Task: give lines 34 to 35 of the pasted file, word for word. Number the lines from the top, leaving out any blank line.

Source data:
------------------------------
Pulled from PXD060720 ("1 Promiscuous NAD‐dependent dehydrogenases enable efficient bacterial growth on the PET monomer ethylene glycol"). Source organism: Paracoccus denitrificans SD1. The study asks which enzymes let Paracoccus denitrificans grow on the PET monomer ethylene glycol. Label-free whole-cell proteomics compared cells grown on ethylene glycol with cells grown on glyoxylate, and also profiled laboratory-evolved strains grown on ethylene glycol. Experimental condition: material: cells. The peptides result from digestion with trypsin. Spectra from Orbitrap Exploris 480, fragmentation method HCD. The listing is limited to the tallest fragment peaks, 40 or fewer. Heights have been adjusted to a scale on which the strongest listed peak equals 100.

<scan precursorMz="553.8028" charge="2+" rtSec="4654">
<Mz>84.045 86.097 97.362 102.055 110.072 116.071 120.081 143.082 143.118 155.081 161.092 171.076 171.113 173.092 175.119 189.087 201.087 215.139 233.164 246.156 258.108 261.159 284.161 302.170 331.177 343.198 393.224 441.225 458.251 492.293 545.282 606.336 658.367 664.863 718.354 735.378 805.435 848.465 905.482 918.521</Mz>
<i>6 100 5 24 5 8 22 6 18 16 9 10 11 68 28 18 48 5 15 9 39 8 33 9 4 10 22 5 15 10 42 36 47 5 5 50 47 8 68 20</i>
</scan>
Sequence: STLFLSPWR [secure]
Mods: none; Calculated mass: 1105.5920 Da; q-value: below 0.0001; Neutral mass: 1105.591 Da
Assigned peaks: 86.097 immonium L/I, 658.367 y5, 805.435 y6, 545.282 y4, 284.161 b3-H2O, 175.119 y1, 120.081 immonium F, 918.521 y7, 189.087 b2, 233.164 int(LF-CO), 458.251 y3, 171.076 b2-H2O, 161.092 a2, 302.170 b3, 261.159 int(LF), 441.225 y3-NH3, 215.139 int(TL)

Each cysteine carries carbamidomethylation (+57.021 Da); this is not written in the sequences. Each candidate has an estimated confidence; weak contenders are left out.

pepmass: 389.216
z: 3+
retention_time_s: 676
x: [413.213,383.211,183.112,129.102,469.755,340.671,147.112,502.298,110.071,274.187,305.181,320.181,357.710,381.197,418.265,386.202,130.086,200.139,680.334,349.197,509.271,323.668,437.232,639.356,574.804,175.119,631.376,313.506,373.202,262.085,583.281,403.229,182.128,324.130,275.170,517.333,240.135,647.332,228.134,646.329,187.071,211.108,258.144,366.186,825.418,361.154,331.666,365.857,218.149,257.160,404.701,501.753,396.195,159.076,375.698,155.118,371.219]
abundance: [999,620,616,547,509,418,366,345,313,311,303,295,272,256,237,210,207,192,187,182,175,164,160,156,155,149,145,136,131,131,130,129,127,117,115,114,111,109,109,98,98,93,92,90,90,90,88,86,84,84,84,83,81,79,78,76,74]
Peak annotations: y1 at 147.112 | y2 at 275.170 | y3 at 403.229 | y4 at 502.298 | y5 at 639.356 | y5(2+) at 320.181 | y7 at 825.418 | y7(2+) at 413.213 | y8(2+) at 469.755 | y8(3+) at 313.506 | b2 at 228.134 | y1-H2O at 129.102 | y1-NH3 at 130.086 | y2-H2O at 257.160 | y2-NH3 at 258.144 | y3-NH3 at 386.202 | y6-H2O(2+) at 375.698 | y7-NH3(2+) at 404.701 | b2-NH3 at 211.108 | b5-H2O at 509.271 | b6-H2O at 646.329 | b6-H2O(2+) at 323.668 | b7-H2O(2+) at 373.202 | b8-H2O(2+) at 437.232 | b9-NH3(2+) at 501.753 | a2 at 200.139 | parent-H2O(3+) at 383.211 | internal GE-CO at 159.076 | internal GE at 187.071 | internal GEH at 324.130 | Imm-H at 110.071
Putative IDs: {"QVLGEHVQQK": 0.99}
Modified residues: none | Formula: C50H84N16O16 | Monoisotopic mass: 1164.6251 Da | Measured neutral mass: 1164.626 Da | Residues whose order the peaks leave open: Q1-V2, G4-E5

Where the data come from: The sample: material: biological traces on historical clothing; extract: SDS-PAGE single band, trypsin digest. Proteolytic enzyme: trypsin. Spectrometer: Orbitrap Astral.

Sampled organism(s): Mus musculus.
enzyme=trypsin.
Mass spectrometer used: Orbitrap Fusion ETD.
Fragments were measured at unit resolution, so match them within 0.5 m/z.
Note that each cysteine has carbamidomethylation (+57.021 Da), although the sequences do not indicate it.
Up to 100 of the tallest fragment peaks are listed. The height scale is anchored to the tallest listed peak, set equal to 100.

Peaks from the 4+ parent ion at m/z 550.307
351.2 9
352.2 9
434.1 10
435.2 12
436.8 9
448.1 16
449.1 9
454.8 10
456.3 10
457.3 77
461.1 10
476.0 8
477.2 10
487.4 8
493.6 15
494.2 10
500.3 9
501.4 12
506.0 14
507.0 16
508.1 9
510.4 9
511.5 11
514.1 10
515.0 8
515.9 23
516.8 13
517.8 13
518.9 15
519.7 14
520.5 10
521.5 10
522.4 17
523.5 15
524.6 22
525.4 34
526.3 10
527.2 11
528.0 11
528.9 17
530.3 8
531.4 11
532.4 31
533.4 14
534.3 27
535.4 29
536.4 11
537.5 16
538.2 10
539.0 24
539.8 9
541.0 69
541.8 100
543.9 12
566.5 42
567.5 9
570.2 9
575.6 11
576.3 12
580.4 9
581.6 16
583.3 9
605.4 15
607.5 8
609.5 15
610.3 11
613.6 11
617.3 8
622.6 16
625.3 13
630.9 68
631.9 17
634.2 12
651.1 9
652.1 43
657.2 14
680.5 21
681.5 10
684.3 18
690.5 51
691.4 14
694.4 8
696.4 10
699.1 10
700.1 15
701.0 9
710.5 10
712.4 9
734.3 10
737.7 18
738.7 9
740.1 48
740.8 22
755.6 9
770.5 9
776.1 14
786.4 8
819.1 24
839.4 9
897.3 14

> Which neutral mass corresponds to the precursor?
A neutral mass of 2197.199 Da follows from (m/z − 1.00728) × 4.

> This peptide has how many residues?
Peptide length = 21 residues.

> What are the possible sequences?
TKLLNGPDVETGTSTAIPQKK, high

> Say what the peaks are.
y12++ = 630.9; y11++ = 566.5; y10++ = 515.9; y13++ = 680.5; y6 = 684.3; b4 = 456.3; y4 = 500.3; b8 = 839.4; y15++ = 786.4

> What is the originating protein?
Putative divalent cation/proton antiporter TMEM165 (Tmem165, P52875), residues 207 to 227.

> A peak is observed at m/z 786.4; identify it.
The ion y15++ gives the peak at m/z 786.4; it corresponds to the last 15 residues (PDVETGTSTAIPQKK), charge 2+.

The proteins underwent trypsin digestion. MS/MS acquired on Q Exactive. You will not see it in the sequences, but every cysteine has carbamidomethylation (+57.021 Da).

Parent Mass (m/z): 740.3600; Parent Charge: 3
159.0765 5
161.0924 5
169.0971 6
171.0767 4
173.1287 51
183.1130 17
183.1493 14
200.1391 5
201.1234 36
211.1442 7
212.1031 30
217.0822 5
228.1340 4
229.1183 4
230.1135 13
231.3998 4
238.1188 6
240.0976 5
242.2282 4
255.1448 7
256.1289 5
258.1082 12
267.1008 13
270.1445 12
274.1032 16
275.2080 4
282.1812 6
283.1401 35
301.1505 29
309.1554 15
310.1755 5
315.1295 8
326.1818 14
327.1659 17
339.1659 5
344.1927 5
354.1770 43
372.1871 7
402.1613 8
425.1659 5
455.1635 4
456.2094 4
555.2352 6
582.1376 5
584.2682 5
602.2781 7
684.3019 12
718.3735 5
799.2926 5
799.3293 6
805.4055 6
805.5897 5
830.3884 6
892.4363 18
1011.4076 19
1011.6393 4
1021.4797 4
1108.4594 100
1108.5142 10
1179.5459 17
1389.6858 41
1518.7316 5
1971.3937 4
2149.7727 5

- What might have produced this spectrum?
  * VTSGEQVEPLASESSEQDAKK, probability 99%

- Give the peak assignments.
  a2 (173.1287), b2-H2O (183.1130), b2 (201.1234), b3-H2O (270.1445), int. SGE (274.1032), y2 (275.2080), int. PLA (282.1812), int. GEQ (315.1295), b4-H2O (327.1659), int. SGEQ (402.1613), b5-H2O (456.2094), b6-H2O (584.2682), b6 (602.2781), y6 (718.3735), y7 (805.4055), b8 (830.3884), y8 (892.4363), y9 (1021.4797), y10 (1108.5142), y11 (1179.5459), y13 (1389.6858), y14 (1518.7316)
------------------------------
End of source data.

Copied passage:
456.3 10
457.3 77